US20080224738A1 (en) * 2007-03-15 2008-09-18 Infineon Technologies Ag High-side switch with a zero-crossing detector
US20080278207A1 (en) * 2007-05-09 2008-11-13 International Business Machines Corporation Fall time accelerator circuit
US7992030B2 (en) 2007-05-09 2011-08-02 International Business Machines Corporation Fall time accelerator circuit
JP2016511568A (en) * 2013-01-24 2016-04-14 日本テキサス・インスツルメンツ株式会社 Signal conditioner
US20150130441A1 (en) * 2013-11-14 2015-05-14 Fu Tai Hua Industry (Shenzhen) Co., Ltd. Detection device and method for electronic device
EP2933923A1 (en) * 2014-04-15 2015-10-21 Samsung Display Co., Ltd. Interface circuit
WO2018026634A1 (en) 2016-08-02 2018-02-08 Newport Corporation Multi-junction detector device and method of use

Similar Documents

Publication Publication Date Title
US5329186A (en) CMOS bootstrapped output driver method and circuit
JP3796034B2 (en) Level conversion circuit and semiconductor integrated circuit device
US6646488B2 (en) Delay circuit with delay relatively independent of process, voltage, and temperature variations
US4471242A (en) TTL to CMOS Input buffer
EP0513663B1 (en) Simplified low-noise output buffer circuit
US6975155B2 (en) Level shifting circuit and method
KR0132504B1 (en) Data output buffer
US5113097A (en) CMOS level shifter circuit
US4825101A (en) Full-level, fast CMOS output buffer
US5144167A (en) Zero power, high impedance TTL-to-CMOS converter
US6985022B2 (en) Semiconductor device
KR940000613B1 (en) Semiconductor memory circuit device
US6433589B1 (en) Sense amplifier and method for sensing signals in a silicon-on-insulator integrated circuit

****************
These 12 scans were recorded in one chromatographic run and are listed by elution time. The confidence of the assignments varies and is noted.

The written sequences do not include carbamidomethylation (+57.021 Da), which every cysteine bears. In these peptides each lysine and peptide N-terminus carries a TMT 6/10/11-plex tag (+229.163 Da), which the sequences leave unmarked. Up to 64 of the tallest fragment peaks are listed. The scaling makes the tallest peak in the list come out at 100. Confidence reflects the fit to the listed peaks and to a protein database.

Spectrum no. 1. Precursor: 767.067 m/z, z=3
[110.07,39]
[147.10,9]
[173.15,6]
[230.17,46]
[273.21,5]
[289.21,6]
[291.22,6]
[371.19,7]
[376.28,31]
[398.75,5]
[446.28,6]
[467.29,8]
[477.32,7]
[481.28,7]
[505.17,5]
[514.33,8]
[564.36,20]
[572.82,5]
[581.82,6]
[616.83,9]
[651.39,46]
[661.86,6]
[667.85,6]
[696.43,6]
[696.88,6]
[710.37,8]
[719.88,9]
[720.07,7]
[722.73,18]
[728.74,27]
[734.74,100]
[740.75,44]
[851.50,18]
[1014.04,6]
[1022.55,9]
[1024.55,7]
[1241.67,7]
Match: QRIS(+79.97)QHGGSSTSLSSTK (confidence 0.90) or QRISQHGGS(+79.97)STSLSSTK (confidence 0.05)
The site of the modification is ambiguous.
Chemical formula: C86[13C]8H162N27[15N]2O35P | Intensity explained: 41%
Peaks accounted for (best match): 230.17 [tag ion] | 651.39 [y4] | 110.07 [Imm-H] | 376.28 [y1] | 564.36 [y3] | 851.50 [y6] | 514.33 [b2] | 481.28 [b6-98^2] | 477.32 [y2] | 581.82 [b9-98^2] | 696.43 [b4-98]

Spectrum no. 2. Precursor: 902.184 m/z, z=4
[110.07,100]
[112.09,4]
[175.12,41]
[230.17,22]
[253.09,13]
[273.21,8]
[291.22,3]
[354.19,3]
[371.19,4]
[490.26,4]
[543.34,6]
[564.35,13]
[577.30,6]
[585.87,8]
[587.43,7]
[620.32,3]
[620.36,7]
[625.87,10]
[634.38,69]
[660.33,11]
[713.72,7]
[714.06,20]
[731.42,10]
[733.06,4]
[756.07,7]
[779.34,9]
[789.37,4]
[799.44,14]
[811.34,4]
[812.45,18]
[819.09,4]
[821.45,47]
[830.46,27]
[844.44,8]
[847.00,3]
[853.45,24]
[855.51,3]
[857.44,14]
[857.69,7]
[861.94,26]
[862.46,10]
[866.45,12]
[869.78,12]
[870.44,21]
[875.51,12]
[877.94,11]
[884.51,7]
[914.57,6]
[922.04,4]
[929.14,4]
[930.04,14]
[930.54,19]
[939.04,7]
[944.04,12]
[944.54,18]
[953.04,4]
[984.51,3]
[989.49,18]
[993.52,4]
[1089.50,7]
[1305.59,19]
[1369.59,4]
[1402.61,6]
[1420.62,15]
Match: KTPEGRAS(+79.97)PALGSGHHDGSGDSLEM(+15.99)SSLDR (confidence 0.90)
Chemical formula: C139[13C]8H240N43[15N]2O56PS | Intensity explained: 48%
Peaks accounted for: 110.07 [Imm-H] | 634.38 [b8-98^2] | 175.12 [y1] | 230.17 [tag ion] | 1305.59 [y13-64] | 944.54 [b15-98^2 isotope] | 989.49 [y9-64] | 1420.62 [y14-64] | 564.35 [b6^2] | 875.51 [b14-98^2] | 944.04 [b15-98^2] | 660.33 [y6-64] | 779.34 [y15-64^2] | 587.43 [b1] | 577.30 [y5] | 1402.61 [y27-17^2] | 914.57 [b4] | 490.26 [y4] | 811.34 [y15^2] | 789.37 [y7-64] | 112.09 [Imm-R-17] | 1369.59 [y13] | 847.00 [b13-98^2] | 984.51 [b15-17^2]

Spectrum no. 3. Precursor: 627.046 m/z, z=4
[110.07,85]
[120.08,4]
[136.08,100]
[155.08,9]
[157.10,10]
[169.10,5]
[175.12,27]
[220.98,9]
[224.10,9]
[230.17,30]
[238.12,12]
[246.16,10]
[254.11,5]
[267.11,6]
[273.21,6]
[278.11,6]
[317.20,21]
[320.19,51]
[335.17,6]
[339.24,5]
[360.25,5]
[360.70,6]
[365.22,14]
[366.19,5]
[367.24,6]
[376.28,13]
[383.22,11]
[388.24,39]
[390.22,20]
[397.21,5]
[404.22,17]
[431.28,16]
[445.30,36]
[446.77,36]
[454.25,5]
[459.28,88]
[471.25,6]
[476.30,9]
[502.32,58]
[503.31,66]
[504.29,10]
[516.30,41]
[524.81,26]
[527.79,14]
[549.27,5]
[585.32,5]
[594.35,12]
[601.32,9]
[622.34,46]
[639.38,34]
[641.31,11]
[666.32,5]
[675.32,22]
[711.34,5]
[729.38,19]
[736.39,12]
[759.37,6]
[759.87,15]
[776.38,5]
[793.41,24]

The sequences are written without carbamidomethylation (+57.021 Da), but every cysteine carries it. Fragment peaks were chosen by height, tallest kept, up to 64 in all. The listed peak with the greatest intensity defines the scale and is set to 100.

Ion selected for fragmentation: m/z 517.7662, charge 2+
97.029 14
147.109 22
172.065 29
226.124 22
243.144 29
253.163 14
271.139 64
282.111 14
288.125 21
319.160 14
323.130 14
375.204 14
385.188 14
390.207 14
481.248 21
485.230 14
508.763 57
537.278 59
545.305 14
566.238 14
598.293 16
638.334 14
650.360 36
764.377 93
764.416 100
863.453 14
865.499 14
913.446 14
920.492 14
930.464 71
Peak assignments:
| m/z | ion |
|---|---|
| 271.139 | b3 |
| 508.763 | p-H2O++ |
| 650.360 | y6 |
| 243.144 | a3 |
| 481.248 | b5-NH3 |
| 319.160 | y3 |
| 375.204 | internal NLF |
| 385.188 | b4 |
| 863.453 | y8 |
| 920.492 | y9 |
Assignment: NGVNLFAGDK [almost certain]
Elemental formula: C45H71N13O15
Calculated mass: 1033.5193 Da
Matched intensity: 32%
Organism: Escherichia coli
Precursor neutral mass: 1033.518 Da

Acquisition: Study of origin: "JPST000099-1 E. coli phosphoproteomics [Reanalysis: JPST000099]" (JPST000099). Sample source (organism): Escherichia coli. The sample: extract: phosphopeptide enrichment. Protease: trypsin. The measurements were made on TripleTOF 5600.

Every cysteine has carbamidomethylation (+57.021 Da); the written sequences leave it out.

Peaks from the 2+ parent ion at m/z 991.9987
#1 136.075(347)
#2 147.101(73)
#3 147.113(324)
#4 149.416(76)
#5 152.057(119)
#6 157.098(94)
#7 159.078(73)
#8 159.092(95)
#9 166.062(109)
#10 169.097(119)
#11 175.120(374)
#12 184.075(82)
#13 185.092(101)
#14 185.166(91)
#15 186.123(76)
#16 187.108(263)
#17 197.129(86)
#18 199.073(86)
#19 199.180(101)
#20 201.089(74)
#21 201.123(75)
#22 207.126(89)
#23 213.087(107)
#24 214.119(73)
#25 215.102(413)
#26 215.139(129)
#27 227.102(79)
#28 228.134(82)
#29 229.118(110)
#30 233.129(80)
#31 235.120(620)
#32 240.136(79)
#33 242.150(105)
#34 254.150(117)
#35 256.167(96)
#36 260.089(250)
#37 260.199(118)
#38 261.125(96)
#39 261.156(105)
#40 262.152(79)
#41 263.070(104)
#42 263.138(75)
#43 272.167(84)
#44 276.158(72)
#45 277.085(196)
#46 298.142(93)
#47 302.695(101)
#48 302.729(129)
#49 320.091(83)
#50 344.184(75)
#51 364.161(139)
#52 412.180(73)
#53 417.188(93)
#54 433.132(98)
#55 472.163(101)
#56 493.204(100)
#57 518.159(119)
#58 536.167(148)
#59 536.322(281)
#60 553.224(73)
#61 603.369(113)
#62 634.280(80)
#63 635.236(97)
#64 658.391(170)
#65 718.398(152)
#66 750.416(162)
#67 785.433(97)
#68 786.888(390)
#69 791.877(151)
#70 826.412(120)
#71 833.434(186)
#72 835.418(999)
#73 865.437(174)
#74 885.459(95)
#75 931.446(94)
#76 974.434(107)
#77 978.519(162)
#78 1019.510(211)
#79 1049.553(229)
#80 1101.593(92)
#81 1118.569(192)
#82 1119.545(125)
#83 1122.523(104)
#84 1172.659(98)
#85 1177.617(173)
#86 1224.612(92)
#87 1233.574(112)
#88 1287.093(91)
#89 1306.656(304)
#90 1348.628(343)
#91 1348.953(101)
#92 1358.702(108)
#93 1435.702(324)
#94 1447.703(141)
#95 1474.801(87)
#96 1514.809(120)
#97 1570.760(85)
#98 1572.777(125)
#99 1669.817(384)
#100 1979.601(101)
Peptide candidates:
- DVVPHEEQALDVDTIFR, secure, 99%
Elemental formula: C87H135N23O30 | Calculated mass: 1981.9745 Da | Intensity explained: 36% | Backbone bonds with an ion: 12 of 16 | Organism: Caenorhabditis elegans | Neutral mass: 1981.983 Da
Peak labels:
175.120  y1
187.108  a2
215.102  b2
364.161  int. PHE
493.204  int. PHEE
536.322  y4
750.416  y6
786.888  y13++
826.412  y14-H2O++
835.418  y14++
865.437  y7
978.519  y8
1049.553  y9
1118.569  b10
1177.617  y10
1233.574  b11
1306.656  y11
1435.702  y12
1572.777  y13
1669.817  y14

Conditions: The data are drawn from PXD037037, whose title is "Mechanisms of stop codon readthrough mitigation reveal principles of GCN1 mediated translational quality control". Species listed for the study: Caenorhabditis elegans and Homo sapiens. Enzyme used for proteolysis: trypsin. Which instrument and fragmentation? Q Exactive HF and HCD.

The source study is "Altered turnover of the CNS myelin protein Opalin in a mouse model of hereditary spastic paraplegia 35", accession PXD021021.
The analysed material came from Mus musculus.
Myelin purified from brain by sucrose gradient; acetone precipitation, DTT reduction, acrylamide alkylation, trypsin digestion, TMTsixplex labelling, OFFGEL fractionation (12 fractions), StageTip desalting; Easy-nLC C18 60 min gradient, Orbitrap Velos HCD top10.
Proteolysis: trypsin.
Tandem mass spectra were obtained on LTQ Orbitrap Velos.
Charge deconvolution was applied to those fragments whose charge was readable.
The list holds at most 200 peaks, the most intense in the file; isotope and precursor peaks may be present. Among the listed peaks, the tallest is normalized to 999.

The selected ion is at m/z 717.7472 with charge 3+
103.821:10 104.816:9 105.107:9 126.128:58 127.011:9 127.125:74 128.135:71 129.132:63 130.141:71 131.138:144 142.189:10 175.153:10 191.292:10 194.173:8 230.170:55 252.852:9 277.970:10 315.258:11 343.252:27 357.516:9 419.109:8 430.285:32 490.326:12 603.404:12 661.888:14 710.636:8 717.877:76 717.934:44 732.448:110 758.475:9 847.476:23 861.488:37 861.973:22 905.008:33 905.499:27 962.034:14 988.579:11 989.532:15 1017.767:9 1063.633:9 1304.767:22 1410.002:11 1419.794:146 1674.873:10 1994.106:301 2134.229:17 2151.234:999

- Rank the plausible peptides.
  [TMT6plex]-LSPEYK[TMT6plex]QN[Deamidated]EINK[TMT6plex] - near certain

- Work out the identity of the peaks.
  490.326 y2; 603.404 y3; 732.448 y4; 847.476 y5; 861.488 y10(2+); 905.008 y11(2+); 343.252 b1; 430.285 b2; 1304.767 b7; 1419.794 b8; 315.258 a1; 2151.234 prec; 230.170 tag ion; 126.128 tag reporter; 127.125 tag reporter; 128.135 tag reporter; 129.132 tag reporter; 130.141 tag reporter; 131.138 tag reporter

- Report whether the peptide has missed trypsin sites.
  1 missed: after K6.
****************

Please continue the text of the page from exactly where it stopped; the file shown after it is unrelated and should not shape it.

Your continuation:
US5528166A (en) Pulse controlled impedance compensated output buffer
US5444396A (en) Level shifting circuit
US4616148A (en) Sense amplifier
US5293082A (en) Output driver for reducing transient noise in integrated circuits
US4777389A (en) Output buffer circuits for reducing ground bounce noise
US5120992A (en) CMOS output driver with transition time control circuit
KR950008422B1 (en) Switching device with dynamic hysteresis
KR970008767B1 (en) Semiconductor integrated circuit
JP2549141B2 (en) BIFET logic circuit
US5166555A (en) Drive circuit comprising a subsidiary drive circuit
US4797580A (en) Current-mirror-biased pre-charged logic circuit
US4486753A (en) Bus line drive circuit

Legal Events

Date Code Title Description
AS Assignment

Owner name: MATSUSHITA ELECTRIC INDUSTRIAL CO. LTD., 1006, OAZ

Free format text: ASSIGNMENT OF ASSIGNORS INTEREST.;ASSIGNOR:UYA, MASARU;REEL/FRAME:004035/0035

Effective date: 19820707

STCF Information on status: patent grant

Free format text: PATENTED CASE

FPAY Fee payment

Year of fee payment: 4

FPAY Fee payment

Year of fee payment: 8

FPAY Fee payment

Year of fee payment: 12